By Beatrice Le Bohec

JAIPUR, India – Asia’s biggest literary festival, in India’s “pink city” Jaipur, has given pride of place to troubled Indian Kashmir, whose literature has been marked by more than two decades of rebel violence.

In recent years, the Jaipur festival has become the literary event not to be missed in India

Muslim-majority Kashmir has a rich literary tradition dating back to the 14th century, but few outside readers are familiar with its beauty because little has been translated.

But now a growing number of Kashmiri works are appearing in English as reader interest in a region beset by a separatist insurgency since 1989 is growing, festival organisers said.

Invited to appear at the five-day Jaipur Literary Festival, which began on Friday and is billed by organisers as the biggest in Asia, poet Naseem Shafaie read her work to a mainly English-speaking audience at a seminar.

Her translator Neerja Mattoo then took the floor to render the rhythm and words of Shafaie’s verse in English.

Shafaie’s haunting poetry evokes the pain she felt when her husband, a journalist, was the victim of an attack, and the distress of dispatching her son to New Delhi to keep him safe from the unrest in Kashmir.

Shafaie is the first woman to have published a book of poems in Kashmiri, entitled “Open Windows”.

“I see a growing interest in Kashmir because of the political situation. People want to read to learn,” Shafaie said through her translator.

The insurgency against Indian rule in Kashmir has claimed more than 47,000 lives, and the presence of hundreds of thousands of security forces in one of the most militarised regions in the world has fuelled the anger of residents, especially among jobless youth.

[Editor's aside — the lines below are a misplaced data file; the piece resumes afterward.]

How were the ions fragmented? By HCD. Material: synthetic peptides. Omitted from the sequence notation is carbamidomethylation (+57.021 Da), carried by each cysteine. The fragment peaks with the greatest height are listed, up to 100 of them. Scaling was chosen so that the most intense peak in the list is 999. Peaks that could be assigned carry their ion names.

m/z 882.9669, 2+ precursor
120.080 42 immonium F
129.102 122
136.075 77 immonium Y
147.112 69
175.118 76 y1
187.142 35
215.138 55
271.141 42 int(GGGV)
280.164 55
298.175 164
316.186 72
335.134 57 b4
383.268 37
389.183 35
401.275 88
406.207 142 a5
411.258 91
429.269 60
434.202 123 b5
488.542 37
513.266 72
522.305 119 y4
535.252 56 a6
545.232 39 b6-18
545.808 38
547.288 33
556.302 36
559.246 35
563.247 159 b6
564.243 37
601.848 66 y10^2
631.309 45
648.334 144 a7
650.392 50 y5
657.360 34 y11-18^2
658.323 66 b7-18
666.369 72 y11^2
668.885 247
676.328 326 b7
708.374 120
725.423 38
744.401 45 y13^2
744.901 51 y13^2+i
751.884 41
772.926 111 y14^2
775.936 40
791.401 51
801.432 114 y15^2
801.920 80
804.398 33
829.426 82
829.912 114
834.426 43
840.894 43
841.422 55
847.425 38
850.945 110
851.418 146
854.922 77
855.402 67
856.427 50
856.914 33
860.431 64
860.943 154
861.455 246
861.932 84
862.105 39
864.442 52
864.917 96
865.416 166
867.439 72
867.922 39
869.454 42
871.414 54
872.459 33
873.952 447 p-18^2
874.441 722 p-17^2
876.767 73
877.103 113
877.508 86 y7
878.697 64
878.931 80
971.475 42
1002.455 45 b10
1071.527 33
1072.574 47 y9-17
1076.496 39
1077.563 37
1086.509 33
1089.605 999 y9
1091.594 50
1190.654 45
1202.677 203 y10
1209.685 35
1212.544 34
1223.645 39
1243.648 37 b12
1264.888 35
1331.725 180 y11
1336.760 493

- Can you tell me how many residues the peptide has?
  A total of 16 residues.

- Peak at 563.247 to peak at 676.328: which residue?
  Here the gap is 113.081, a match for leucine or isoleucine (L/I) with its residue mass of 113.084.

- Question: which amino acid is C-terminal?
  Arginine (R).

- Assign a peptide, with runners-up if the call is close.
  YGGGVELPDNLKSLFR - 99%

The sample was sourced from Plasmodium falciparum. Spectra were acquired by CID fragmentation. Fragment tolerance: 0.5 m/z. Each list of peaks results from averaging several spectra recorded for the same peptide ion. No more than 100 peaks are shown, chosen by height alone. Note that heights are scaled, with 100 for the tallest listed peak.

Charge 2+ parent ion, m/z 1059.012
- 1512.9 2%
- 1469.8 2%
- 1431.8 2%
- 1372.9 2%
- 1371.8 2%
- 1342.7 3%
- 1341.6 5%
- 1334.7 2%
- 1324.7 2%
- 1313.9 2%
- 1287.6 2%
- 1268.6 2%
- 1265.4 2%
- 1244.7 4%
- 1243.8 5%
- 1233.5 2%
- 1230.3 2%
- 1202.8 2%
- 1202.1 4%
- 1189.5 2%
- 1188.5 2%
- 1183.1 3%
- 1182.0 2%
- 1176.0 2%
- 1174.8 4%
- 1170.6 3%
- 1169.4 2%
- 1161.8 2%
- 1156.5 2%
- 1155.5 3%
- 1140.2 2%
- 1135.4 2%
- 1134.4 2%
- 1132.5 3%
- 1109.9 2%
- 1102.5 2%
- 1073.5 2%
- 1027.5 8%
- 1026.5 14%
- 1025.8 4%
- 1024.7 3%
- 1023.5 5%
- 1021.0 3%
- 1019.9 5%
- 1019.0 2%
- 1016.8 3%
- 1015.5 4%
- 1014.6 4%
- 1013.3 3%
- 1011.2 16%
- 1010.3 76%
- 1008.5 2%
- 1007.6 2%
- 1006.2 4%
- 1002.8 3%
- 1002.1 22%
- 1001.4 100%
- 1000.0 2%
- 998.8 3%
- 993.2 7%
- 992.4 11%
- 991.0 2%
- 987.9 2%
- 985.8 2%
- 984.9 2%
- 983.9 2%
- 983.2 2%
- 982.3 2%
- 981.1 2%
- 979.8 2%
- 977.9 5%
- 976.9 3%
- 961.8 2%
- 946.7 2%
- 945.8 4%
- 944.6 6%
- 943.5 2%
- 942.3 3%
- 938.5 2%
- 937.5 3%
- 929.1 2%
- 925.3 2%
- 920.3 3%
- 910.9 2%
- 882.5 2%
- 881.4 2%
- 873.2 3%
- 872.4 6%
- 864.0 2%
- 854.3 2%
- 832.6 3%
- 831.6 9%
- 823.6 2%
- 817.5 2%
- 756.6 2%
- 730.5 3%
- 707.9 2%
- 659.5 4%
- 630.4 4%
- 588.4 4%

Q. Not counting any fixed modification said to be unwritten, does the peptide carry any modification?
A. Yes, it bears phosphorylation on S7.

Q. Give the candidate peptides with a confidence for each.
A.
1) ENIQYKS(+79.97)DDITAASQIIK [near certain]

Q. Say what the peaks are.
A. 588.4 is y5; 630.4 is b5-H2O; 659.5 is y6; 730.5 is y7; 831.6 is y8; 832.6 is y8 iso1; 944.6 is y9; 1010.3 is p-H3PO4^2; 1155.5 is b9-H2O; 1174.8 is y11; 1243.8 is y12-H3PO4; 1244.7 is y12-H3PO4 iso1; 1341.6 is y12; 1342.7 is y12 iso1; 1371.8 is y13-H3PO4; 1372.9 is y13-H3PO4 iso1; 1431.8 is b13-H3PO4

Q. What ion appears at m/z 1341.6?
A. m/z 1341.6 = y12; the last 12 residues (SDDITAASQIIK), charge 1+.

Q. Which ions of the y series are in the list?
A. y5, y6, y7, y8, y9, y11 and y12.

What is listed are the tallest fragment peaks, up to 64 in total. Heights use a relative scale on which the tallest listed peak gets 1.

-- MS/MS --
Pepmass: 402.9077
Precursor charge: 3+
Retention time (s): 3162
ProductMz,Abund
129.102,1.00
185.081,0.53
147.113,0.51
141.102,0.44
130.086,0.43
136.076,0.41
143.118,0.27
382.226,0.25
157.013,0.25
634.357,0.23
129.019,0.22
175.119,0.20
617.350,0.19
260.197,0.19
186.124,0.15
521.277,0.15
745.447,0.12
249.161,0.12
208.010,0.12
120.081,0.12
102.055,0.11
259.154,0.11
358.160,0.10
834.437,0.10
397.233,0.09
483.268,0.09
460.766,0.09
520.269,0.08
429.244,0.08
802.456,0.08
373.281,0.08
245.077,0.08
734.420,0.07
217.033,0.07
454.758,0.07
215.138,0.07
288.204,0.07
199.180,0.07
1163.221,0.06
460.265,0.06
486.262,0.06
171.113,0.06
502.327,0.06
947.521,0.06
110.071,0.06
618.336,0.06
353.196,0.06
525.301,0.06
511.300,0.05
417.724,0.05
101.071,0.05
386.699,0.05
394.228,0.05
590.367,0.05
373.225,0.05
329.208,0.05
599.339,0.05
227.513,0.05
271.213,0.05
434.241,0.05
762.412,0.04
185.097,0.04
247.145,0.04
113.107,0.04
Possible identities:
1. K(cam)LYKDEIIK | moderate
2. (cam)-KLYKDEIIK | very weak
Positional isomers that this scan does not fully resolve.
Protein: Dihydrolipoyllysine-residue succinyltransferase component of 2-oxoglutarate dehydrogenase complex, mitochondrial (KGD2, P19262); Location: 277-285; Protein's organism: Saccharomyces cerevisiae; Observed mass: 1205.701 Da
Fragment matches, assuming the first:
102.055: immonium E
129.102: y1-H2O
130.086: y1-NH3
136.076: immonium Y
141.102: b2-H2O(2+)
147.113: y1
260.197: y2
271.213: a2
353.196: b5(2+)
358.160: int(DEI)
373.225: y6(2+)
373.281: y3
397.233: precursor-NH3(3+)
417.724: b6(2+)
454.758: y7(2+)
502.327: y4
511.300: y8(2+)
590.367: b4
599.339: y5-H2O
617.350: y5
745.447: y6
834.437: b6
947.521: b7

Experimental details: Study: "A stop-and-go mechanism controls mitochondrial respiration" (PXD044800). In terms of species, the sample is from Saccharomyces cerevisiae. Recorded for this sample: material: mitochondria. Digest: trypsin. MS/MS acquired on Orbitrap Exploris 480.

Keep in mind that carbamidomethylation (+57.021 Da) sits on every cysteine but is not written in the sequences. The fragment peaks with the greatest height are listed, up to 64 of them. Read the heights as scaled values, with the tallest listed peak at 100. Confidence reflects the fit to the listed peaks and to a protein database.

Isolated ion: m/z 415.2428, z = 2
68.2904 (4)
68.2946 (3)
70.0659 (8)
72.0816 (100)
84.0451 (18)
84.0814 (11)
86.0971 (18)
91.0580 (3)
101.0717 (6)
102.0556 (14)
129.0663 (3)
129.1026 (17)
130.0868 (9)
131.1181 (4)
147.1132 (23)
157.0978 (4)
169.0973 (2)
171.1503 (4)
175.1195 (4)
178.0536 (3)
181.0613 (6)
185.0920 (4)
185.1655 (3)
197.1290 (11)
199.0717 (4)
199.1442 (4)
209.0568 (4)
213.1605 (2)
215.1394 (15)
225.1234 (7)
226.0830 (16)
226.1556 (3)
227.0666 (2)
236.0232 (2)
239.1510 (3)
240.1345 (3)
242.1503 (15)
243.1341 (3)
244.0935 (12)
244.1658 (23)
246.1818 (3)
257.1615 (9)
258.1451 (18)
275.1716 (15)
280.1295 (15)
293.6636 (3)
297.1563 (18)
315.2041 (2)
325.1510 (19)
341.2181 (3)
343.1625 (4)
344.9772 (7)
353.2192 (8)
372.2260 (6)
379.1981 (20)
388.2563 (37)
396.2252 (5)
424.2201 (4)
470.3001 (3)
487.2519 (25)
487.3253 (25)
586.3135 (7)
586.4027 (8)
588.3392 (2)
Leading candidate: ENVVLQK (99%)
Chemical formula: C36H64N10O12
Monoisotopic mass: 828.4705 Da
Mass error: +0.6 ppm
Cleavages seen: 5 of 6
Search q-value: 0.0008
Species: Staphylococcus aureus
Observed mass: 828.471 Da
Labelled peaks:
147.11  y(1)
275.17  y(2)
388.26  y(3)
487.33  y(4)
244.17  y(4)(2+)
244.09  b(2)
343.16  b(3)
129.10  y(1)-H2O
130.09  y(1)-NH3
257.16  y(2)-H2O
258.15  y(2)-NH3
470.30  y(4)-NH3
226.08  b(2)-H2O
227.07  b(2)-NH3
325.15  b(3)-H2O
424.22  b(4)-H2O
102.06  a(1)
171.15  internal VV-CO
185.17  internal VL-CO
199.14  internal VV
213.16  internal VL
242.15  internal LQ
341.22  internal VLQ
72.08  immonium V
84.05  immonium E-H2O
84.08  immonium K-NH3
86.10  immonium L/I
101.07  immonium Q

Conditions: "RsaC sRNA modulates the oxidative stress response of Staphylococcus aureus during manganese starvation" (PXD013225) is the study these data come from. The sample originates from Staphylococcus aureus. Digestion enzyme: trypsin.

Last summer more than 100 people were shot dead by security forces during a wave of demonstrations triggered when a teenager was killed by a police tear gas bullet.

The Himalayan region is held in part by nuclear-armed India and Pakistan but claimed in full by both.

“In Kashmir, politics is inseparable from everyday life. No family was spared by the violence,” said Indian journalist Rahul Pandita, who originally hailed from the area and has reported in conflict zones such as Iraq.

“But it takes time for problems to find a place in the local literature, and it takes even more time for them to be translated into English.”

Kashmiri literature translated into English will develop in the next five years, he predicted, especially as “poetic expression grows in certain forms of misfortune.”

Mattoo, who has translated three books of Kashmiri short stories and poetry into English, said there were limits on the number of English versions that can can appear because of a simple lack of translators.

In recent years, the Jaipur festival, which began in 2006 with a handful of authors and participants, has become the literary event not to be missed in India.

More than 200 authors were invited this year and organisers expect more than 50,000 people to attend the event, which offers discussions, readings and concerts in the scenic setting of a 19th-century hotel in Jaipur known as the “Pink City” because of its rose-coloured buildings.